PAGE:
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Mid-Day Meal Scheme in Sikkim: A Smooth Ride to Success

 Mid-Day Meal journey in Sikkim( Yishey D.* } Providing nutritious food to children in school helps address two key problems: hunger and education. Sikkim has found the answer to this call.

The hot cooked mid-day meals served to school children of Sikkim up to primary level (class I-V) from 2002 and from class VI-VIII since 2008 has had an affirmative effect not only on the retention of dropout rate, enhanced enrolment of children, particularly of girl child at the elementary level, but has also helped improve the health of students, besides helping the families to tide over the problems of hunger and malnutrition. As per data available with the department, there is improvement of enrolment especially of the girl child from class six to eight. In 2008 – when the cooked meal started – the enrolment was 11,178 boys and 14, 285 girls. The figure jumped to 17,559 boys and 18,151 girls in 2013 academic session. However, enrolment in primary education decreased slightly. It was 30,941 boys and 31,524 girls in 2008, but decreased to 23,593 boys and 23,785 girls in 2013. This decrease in the primary level, the Director (Mid-Day Meal), HRD Department, Sikkim, Mr. M.P. Subba points out is due to people’s desire to send their children to private schools.

Overall, the above figures paint a rosy picture, but the Mid-Day Meal Cell in Sikkim doesn’t weigh success just in figures. They say they would better judge their achievement of the Mid-Day Meal scheme by the healthy look of the children and how best they enjoy the food, is that they add, is evident in Sikkim.

What could then be the indictors that dictate the Mid-Day Meal success story in Sikkim? Mr. Subba says, regular checks conducted by external agencies as well as by department officials, school heads, school management development committees, school management committees and Panchayats has ensured that food is cooked well and in clean environment conditions and teachers taste the food before serving it to children.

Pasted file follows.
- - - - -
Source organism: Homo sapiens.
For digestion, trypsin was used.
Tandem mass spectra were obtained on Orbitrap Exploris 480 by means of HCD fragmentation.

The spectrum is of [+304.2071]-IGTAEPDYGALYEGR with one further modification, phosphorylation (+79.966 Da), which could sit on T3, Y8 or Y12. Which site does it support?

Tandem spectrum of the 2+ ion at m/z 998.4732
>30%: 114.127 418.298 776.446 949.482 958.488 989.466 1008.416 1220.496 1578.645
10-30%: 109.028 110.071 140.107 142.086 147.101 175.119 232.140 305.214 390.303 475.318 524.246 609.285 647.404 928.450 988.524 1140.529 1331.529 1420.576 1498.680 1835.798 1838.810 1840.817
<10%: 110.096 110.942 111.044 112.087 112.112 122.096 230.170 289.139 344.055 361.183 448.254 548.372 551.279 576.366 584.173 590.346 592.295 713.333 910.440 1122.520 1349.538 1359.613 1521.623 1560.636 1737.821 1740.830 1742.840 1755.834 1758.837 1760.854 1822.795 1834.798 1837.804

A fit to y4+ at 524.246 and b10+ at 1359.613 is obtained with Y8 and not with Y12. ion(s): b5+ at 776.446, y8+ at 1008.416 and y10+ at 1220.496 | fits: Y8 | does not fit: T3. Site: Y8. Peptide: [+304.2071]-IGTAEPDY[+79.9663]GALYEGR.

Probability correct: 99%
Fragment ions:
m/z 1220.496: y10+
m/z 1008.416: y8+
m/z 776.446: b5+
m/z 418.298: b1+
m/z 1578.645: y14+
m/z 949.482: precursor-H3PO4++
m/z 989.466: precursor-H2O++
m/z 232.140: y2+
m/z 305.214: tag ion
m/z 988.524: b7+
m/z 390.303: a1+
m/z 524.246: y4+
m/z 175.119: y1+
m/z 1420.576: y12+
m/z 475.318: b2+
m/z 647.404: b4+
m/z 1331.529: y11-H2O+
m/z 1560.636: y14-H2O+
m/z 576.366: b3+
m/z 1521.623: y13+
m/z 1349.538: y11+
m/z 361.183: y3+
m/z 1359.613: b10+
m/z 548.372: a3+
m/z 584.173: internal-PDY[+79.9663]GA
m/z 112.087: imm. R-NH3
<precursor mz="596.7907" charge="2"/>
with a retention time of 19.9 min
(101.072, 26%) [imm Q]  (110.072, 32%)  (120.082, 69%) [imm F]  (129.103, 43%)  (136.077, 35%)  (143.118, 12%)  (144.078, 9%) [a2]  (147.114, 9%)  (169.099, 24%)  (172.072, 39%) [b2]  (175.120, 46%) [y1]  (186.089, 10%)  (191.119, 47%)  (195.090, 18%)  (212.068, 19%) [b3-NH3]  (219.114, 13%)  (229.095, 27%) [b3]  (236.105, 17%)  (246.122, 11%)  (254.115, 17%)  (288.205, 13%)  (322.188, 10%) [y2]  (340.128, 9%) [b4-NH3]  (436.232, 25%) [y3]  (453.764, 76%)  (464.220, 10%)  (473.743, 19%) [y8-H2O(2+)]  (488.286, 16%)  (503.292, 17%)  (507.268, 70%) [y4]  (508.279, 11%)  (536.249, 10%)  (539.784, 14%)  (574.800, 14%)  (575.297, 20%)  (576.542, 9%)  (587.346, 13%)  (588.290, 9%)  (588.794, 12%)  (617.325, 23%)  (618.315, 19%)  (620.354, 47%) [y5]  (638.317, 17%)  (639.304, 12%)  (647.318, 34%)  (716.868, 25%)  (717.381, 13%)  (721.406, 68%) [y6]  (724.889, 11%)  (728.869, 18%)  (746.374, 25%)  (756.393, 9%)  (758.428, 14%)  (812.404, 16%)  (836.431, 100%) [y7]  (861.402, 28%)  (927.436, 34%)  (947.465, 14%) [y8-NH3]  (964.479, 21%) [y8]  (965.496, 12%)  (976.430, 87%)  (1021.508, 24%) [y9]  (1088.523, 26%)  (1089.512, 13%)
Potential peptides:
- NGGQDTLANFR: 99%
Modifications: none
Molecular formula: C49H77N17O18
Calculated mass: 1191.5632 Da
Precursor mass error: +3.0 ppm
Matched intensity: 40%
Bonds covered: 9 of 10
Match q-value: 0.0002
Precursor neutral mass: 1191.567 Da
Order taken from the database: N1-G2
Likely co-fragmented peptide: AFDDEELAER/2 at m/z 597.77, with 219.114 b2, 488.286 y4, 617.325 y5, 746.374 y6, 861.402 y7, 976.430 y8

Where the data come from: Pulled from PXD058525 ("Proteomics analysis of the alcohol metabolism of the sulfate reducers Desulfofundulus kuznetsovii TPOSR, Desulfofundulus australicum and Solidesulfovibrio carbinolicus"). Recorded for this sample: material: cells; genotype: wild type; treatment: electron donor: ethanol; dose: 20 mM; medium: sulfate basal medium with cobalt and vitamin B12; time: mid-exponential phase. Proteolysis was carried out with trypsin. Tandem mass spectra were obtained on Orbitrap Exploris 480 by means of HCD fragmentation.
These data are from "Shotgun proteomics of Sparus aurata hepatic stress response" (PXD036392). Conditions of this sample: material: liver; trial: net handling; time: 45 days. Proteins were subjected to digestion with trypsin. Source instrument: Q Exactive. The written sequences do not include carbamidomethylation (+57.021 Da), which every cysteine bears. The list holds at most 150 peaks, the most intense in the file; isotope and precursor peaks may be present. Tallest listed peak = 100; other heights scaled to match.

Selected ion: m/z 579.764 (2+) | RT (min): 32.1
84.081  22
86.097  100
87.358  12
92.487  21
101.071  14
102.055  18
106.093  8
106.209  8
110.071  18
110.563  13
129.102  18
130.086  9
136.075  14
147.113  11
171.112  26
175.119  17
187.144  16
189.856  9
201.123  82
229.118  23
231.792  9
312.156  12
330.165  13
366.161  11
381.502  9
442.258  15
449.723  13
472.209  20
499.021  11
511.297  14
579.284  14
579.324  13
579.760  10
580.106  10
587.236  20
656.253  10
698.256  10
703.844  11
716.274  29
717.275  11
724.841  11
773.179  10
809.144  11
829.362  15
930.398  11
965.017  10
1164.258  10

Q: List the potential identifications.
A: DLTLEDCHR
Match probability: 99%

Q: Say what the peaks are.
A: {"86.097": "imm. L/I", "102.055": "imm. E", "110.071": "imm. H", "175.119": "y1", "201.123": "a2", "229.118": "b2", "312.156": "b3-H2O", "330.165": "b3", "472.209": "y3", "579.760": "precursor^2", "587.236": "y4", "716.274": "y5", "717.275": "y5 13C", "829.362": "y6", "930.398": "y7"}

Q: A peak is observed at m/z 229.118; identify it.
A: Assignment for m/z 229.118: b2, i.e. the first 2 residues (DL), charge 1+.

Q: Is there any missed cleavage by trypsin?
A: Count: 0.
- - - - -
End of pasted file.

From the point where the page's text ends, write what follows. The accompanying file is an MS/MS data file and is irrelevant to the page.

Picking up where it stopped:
A survey on the scheme conducted by the external monitoring agency, ‘Himalayan Educational Society’ in 2011-12 in schools in west and south districts of Sikkim, found the quality of the food served in the schools to the liking of the students as over 95 percent of the students and even the teachers who don’t bring lunch ate at schools. The survey report presented to the department also revealed that the food was cooked in hygienic conditions, though there were complaints of delay in supply of food grains to remote schools.

Not just this, the Mid-Day Meal Cell, following guidelines of the Supreme Court has also ensured change in menu, and on a weekly basis in Sikkim. The State had initially started with rice and lentils. The new menu features rice, khichdi, dal, leafy (organic) vegetables, khir, achar, etc – all cooked in a style (local style) liked by the children. “I have strictly told all schools to serve eggs or meat to children once a month,” said the director, adding “these tend to be feasible in secondary and senior secondary schools where the number of students is more”.